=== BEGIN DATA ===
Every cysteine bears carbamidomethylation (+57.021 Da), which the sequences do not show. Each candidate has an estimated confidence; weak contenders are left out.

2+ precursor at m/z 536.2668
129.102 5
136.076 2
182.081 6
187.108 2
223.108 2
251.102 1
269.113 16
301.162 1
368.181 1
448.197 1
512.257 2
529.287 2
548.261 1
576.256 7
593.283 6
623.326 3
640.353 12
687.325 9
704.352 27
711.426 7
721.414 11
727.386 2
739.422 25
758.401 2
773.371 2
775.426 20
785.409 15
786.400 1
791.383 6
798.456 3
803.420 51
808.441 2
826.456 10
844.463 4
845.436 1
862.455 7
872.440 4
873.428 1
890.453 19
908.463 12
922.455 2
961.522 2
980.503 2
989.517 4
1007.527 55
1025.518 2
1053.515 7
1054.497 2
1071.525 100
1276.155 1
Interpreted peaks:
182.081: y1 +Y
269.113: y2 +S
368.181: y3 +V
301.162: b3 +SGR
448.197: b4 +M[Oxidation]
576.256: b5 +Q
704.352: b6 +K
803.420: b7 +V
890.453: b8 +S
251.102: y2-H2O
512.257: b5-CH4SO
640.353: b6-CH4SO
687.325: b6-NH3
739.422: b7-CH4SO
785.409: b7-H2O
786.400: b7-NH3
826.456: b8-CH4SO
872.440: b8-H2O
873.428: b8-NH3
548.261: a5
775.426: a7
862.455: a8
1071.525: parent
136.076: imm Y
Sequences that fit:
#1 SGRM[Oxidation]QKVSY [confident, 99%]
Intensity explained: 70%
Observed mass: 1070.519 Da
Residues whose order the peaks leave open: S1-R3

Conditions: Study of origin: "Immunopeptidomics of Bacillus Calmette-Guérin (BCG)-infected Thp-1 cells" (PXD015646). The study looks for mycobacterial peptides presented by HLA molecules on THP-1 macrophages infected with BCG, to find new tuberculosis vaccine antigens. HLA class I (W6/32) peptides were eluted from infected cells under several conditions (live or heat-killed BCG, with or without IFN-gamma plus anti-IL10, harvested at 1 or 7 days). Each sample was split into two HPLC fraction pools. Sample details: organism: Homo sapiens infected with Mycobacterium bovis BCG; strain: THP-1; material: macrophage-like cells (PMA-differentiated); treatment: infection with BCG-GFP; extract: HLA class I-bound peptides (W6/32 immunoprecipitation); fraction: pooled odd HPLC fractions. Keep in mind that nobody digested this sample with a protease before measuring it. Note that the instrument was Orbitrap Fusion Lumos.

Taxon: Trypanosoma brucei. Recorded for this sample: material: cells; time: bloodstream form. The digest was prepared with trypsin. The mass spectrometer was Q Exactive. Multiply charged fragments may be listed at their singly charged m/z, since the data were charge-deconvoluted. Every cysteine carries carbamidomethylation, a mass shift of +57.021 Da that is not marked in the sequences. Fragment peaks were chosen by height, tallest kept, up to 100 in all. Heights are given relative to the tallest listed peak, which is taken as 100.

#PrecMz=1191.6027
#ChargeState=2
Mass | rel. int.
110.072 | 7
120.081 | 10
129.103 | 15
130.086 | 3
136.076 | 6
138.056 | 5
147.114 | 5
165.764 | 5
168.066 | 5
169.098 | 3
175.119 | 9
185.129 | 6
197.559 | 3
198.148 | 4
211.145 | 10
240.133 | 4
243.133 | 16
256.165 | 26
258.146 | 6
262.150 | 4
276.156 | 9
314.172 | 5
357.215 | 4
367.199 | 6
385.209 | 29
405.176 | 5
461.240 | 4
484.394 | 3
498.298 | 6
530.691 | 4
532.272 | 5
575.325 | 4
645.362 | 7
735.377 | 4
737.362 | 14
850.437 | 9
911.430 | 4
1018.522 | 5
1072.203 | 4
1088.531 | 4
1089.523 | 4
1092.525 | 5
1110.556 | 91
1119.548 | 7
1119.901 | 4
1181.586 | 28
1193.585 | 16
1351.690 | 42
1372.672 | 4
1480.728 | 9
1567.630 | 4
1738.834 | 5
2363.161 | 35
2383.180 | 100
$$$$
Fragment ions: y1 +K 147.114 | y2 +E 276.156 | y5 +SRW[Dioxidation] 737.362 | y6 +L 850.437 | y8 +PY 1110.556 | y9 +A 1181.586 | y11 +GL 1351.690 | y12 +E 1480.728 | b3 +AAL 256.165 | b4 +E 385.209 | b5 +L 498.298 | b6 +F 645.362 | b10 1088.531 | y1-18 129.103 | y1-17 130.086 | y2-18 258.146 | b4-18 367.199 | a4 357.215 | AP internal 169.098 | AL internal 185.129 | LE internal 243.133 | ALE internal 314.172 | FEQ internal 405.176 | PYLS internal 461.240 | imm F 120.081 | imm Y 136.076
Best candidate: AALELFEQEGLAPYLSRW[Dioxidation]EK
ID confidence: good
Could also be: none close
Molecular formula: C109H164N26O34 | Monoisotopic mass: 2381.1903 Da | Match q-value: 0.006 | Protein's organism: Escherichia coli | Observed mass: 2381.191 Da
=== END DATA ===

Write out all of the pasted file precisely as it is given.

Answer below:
Every cysteine bears carbamidomethylation (+57.021 Da), which the sequences do not show. Each candidate has an estimated confidence; weak contenders are left out.

2+ precursor at m/z 536.2668
129.102 5
136.076 2
182.081 6
187.108 2
223.108 2
251.102 1
269.113 16
301.162 1
368.181 1
448.197 1
512.257 2
529.287 2
548.261 1
576.256 7
593.283 6
623.326 3
640.353 12
687.325 9
704.352 27
711.426 7
721.414 11
727.386 2
739.422 25
758.401 2
773.371 2
775.426 20
785.409 15
786.400 1
791.383 6
798.456 3
803.420 51
808.441 2
826.456 10
844.463 4
845.436 1
862.455 7
872.440 4
873.428 1
890.453 19
908.463 12
922.455 2
961.522 2
980.503 2
989.517 4
1007.527 55
1025.518 2
1053.515 7
1054.497 2
1071.525 100
1276.155 1
Interpreted peaks:
182.081: y1 +Y
269.113: y2 +S
368.181: y3 +V
301.162: b3 +SGR
448.197: b4 +M[Oxidation]
576.256: b5 +Q
704.352: b6 +K
803.420: b7 +V
890.453: b8 +S
251.102: y2-H2O
512.257: b5-CH4SO
640.353: b6-CH4SO
687.325: b6-NH3
739.422: b7-CH4SO
785.409: b7-H2O
786.400: b7-NH3
826.456: b8-CH4SO
872.440: b8-H2O
873.428: b8-NH3
548.261: a5
775.426: a7
862.455: a8
1071.525: parent
136.076: imm Y
Sequences that fit:
#1 SGRM[Oxidation]QKVSY [confident, 99%]
Intensity explained: 70%
Observed mass: 1070.519 Da
Residues whose order the peaks leave open: S1-R3

Conditions: Study of origin: "Immunopeptidomics of Bacillus Calmette-Guérin (BCG)-infected Thp-1 cells" (PXD015646). The study looks for mycobacterial peptides presented by HLA molecules on THP-1 macrophages infected with BCG, to find new tuberculosis vaccine antigens. HLA class I (W6/32) peptides were eluted from infected cells under several conditions (live or heat-killed BCG, with or without IFN-gamma plus anti-IL10, harvested at 1 or 7 days). Each sample was split into two HPLC fraction pools. Sample details: organism: Homo sapiens infected with Mycobacterium bovis BCG; strain: THP-1; material: macrophage-like cells (PMA-differentiated); treatment: infection with BCG-GFP; extract: HLA class I-bound peptides (W6/32 immunoprecipitation); fraction: pooled odd HPLC fractions. Keep in mind that nobody digested this sample with a protease before measuring it. Note that the instrument was Orbitrap Fusion Lumos.

Taxon: Trypanosoma brucei. Recorded for this sample: material: cells; time: bloodstream form. The digest was prepared with trypsin. The mass spectrometer was Q Exactive. Multiply charged fragments may be listed at their singly charged m/z, since the data were charge-deconvoluted. Every cysteine carries carbamidomethylation, a mass shift of +57.021 Da that is not marked in the sequences. Fragment peaks were chosen by height, tallest kept, up to 100 in all. Heights are given relative to the tallest listed peak, which is taken as 100.

#PrecMz=1191.6027
#ChargeState=2
Mass | rel. int.
110.072 | 7
120.081 | 10
129.103 | 15
130.086 | 3
136.076 | 6
138.056 | 5
147.114 | 5
165.764 | 5
168.066 | 5
169.098 | 3
175.119 | 9
185.129 | 6
197.559 | 3
198.148 | 4
211.145 | 10
240.133 | 4
243.133 | 16
256.165 | 26
258.146 | 6
262.150 | 4
276.156 | 9
314.172 | 5
357.215 | 4
367.199 | 6
385.209 | 29
405.176 | 5
461.240 | 4
484.394 | 3
498.298 | 6
530.691 | 4
532.272 | 5
575.325 | 4
645.362 | 7
735.377 | 4
737.362 | 14
850.437 | 9
911.430 | 4
1018.522 | 5
1072.203 | 4
1088.531 | 4
1089.523 | 4
1092.525 | 5
1110.556 | 91
1119.548 | 7
1119.901 | 4
1181.586 | 28
1193.585 | 16
1351.690 | 42
1372.672 | 4
1480.728 | 9
1567.630 | 4
1738.834 | 5
2363.161 | 35
2383.180 | 100
$$$$
Fragment ions: y1 +K 147.114 | y2 +E 276.156 | y5 +SRW[Dioxidation] 737.362 | y6 +L 850.437 | y8 +PY 1110.556 | y9 +A 1181.586 | y11 +GL 1351.690 | y12 +E 1480.728 | b3 +AAL 256.165 | b4 +E 385.209 | b5 +L 498.298 | b6 +F 645.362 | b10 1088.531 | y1-18 129.103 | y1-17 130.086 | y2-18 258.146 | b4-18 367.199 | a4 357.215 | AP internal 169.098 | AL internal 185.129 | LE internal 243.133 | ALE internal 314.172 | FEQ internal 405.176 | PYLS internal 461.240 | imm F 120.081 | imm Y 136.076
Best candidate: AALELFEQEGLAPYLSRW[Dioxidation]EK
ID confidence: good
Could also be: none close
Molecular formula: C109H164N26O34 | Monoisotopic mass: 2381.1903 Da | Match q-value: 0.006 | Protein's organism: Escherichia coli | Observed mass: 2381.191 Da